17 November 2017 A new technological step for sic mirrors preparing OTOS
Author Affiliations +
Proceedings Volume 10563, International Conference on Space Optics — ICSO 2014; 105631G (2017) https://doi.org/10.1117/12.2304098
Event: International Conference on Space Optics — ICSO 2014, 2014, Tenerife, Canary Islands, Spain
OTOS is a DGA and CNES technology program dedicated to the preparation of the next generation space telescopes.



OTOS is a DGA and CNES technology program dedicated to the preparation of the next generation space telescopes. In this frame, adaptive optics demonstration is one of the main purposes and the development of a 1.5m extremely lightweight SiC mirror is a key technological development. As a mock-up, BOOSTEC has manufactured a 0.52m SiC mirror. The Boostec® SiC material is used mainly for its high specific stiffness (Young’s modulus / density) and its high thermal conductivity / coefficient of thermal expansion ratio which permit to reduce the distortions induced by thermo-elastic stresses at the telescope level. The mirrors optical face is generally clad with a fully pore-free SiC CVD layer, a few hundred micrometers thick, thus minimizing scattering and its contribution to stray light.

For OTOS, AIRBUS Defence & Space has designed and is developing a new concept of primary mirror based on Boostec® SiC technology. This primary mirror is extremely lightweight (# 16.5kg/m²) and requires innovative manufacturing approach, in particular: i) machining very thin ribs and face sheet (down to 1.25mm), ii) SiC CVD cladding on very thin SiC blank, iii) brazing assembly of former SiC CVD clad segments, iv) risk mitigated manufacturing thanks to segmented approach.

This innovative manufacturing technology has been developed and demonstrated by BOOSTEC through a 0.52m technological mock-up, made of 2 brazed segments. Such a brazing approach has been successfully used for Herschel 3.5m primary mirror but without any SiC CVD cladding. BOOSTEC is now able to manufacture very large mirrors (>1.5m) for optical applications.



BOOSTEC manufactures a sintered silicon carbide which is named Boostec® SiC. Its key properties are a high specific stiffness (420GPa / 3.15g.cm-3) combined with a high thermal stability (180W.m-1.K-1/2.2 . 10-6 K-1). Its high mechanical strength allows making structural parts.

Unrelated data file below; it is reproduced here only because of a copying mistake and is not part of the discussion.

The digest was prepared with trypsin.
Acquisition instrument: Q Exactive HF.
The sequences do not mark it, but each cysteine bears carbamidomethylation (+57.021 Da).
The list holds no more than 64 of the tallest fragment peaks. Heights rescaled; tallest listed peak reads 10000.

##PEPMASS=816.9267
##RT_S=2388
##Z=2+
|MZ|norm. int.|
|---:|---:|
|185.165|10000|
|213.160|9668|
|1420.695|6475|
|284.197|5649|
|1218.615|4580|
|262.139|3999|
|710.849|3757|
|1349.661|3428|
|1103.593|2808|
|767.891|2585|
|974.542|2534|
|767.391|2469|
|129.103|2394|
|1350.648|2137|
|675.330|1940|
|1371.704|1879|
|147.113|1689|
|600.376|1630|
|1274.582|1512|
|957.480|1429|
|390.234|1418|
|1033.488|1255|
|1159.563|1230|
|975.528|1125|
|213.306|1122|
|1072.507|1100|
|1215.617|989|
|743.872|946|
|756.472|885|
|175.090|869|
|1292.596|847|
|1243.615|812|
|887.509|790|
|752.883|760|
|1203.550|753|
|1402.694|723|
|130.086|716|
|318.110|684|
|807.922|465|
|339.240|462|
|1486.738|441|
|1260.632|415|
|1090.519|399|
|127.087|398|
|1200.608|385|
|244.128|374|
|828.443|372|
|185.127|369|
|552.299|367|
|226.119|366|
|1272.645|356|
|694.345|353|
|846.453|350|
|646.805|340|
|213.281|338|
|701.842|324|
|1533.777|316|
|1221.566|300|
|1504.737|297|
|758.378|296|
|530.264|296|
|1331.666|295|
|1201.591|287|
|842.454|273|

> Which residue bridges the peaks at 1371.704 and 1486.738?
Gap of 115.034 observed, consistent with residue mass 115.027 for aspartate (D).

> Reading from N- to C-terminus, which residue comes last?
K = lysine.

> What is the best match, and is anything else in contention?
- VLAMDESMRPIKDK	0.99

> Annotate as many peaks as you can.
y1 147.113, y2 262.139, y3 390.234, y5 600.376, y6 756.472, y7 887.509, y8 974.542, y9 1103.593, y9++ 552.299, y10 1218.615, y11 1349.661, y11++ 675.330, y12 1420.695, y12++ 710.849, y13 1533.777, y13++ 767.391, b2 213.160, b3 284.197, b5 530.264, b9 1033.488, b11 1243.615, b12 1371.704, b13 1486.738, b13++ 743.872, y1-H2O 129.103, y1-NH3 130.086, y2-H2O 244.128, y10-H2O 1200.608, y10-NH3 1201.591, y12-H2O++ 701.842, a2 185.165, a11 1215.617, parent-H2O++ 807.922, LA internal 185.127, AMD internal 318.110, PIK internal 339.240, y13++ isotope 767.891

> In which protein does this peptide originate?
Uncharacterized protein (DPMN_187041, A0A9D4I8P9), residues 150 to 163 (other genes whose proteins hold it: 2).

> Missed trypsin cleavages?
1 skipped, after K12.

Thanks to its isotropic microstructure, the physical properties of this alpha type SiC are perfectly isotropic and reproducible inside a same large part or from batch to batch. In particular, no CTE mismatch has been measurable, with accuracy in the range of 10-9K-1 [1].

The CTE of Boostec® SiC is decreasing from 2.2 . 10-6 K-1@ room temperature down to 0.2 . 10-6 K-1@ 100K and close to zero between 0 and 35K. Its thermal conductivity remains over 150W/m.K in the 70K-360K temperature range.

This material shows no mechanical fatigue, no outgassing and no moisture absorption nor release. It has been fully qualified for space application at cryogenic temperature such as NIRSpec instrument which will be operated at only 30K [2].

It shows a better stability in time and a better resistance to the space radiations than the glass-ceramics which have also been commonly used for space mirrors.



PropertiesTypical Values @ 293 K
Density3.15 g.cm-3
Young’s modulus420 GPa
Bending strength / Weibull modulus (coaxial double ring bending test)400 MPa / 11
Poisson’s ratio0.17
Toughness (K1C)3.5 MPa.m1/2
Coefficient of Thermal Expansion (CTE)2.2 . 10-6 K-1
Thermal Conductivity180 W.m-1.K-1
Electrical conductivity105 Ω.m

The Boostec® SiC can be easily polished as it is single phased. Thanks to its high purity, its coefficient of thermal expansion (CTE) fits very well with the one of the extremely pure CVD SiC; this last one is obtained from chemical vapor deposition and it is commonly applied on the optical faces of SiC mirrors, in the aim to mask the few remaining porosities, when necessary. Such a SiC CVD cladding is required for OTOS mirrors.



The SiC CVD cladding which is presented here after is dedicated to the mirrors, when necessary. The other technologies are used for manufacturing the mirrors but also the telescopes structures.


Manufacturing monolithic SiC parts

Commonly, BOOSTEC manufactures monolithic SiC parts of up to 1.7m x 1.2m x 0.6m (or Φ1.25m). The flight models are manufactured with the sequence of steps detailed in Fig. 1. The parts are machined very close to the final shape at the green stage i.e. when the material is still very soft (similar to chalk). This is high speed machining; typically, green parts of 1 meter are machined within only 1 week. Furthermore, in BOOSTEC process, the collected chips are reused for producing new raw material. During the last ten years, the reliability and also the speed of this process have been continuously improved. New software has been invested for programming the CNC milling machines and also to verify the machining programs, thus allowing the green machining of very complex 3D shapes with a high reliability. These are some of the reasons why BOOSTEC process is so cost effective, reliable and quick.